Benjamin Franklin famously said, “if you want something done, ask a busy person.” And I cannot think of a more relevant statement for our team these days. The team has been consistently busy over the last few months, but somehow along the way, our ResFrac Endurance team hasn’t stopped racing and training, setting and achieving goals. We have some race reports to share about the last few months of achievements. Join us in cheering for our ResFrac crew!
Egor Dontsov, Ironman 70.3 Texas
April 11, 2021
Race details: triathlon, swim 1.2 miles, bike 56 miles, run 13.1 miles
“This is the race that was supposed to be in April 2020. Both me and my wife Evgeniya were registered. The first time, it was canceled three weeks before the race, i.e. around mid-March 2020. The race was postponed to November 22, 2020. We were training for this race and already were tapering when 4 days (yes 4 days!) before the race we got an email saying that it is canceled. That’s when we stopped training and started our ski season. The race was postponed until April 11, 2021.
“After the race was postponed from November, the bike was collecting dust in a garage for quite a while. The first bike ride after that was on March 9th. And this was actually the day we decided to increase volumes and start actually preparing for the race. Then, next weekend we had a wonderful snowfall of 1.5 ft in Denver! This means no biking for another week. After that, I biked more or less consistently twice a week. In total, there were 7 bike rides before the race. Not perfect, but given the snow and the fact that I was still skiing during weekends, it was decent. With regard to running and swimming, I was doing these consistently during the whole winter. Both my wife Evgeniya and I swam about 2 to 3 times a week and ran 2 to 3 times a week as well. Tried to do a bit more the month before the race, but with limited success. During the last tapering week, we were patiently waiting for yet another cancellation email. But it did not happen, so we packed our stuff and were on the way to Texas!
“Given the history of race cancellation at the last moment, we did not book anything until the last minute, and also decided to drive. So, bikes on the roof, wheels in the trunk, bags on the back seat, cat on the back seat as well, daughter in the child seat, ready, set, go! We left on Friday, April 9th and drove to a small town right after Fort Worth, TX. The next day, we headed to Galveston, TX, to check-in for the race. After moving from Houston, I already forgot about these oversized highways full of cars, the frontage roads full of cars, and the car dealerships on both sides of the highway. Just cars and nothing else! But the torturous drive was rewarded with a nice beach and atmosphere in Galveston.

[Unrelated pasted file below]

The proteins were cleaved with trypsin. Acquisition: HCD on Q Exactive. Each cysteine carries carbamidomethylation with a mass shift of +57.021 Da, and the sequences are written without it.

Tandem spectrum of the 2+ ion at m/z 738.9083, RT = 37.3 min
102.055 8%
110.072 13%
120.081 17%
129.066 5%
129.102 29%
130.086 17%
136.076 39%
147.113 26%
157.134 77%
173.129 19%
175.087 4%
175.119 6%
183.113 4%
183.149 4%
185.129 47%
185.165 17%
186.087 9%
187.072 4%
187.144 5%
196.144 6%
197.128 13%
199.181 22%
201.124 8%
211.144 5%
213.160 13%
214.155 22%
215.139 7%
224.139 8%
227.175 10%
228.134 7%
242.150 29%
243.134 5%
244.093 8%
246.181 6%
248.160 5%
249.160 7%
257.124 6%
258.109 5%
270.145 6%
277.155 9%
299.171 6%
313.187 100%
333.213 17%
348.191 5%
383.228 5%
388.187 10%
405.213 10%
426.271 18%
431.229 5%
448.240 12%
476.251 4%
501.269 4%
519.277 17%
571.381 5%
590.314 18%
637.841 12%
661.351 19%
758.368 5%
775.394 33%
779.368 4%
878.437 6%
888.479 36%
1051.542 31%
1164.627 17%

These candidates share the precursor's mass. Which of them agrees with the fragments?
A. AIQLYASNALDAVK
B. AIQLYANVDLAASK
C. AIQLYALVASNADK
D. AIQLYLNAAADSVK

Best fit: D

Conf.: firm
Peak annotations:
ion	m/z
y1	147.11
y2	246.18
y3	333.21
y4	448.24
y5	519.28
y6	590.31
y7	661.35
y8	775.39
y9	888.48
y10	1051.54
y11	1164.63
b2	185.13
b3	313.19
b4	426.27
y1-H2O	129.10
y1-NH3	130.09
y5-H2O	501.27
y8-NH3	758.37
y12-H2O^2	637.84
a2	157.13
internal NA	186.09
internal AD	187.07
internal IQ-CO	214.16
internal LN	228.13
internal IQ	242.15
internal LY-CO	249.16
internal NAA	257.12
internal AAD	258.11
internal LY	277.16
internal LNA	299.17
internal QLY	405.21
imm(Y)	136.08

“On race day, we woke up at 4 a.m., had a quick sandwich for breakfast, and were on the way to Galveston again. We stayed in Houston with our friends, so that they can have a good time with our daughter while the parents are suffering. By following our tradition, Evgeniya and I jumped into the water (from the pier) one right after another. I swam normally for the first several hundred feet or so, but then once the course turned towards the waves, I started having serious difficulties. Water got into my mouth and it made me feel like I wanted to vomit. I tried to relax and to wait a bit, held the paddleboard, tried to swim on the back, etc. Eventually, after quite a bit of time, I started swimming.
“That’s when my goggles got fogged up and the sun showed up-right in the face. At some point, I realized that I was swimming towards the wrong buoy. Once back on track and after cleaning the goggles, I actually started swimming. It was 10 minutes after the start already… Nevertheless, things improved drastically and I even started to enjoy the swim, started passing people, and finally began to work out. Once going, the swim actually felt on the short side. Upon exiting the water, I saw my wife exiting at the same time. What a coincidence! For me, it meant that I lost at least 5 to 6 minutes on the swim because this was the anticipated difference between us. Indeed, it took me over 45 minutes to finish the swim. Last time in Waco I did it in just under 39 minutes, which is not horribly fast either, but good for me. By the way, the water temperature was 74 degrees, so it was nice and warm.
“Then, there was a bike leg. The bike course was very simple. You basically go 28 miles straight along the road, then turn around and bike back. I checked the wind prior to the race and knew that during the first half of the race that there would be a tailwind so that after the turn, I’d start working hard. Indeed, I made it to the u-turn point in exactly one hour! That’s 28 miles per hour. It was super fun! A bit dangerous since some people were still going like 20 mph and the road was shared with cars. At some point, there was a slight downhill from a bridge and I ran out of gears at the speed of 35 mph. After the u-turn, things slowed down quite a bit. I hit 20 mph maybe several times, it was more like 16-18 mph all the way back. I finished the bike part in a very positive mood with a time of 2h 36 min, which is a good time for me. Then the run started.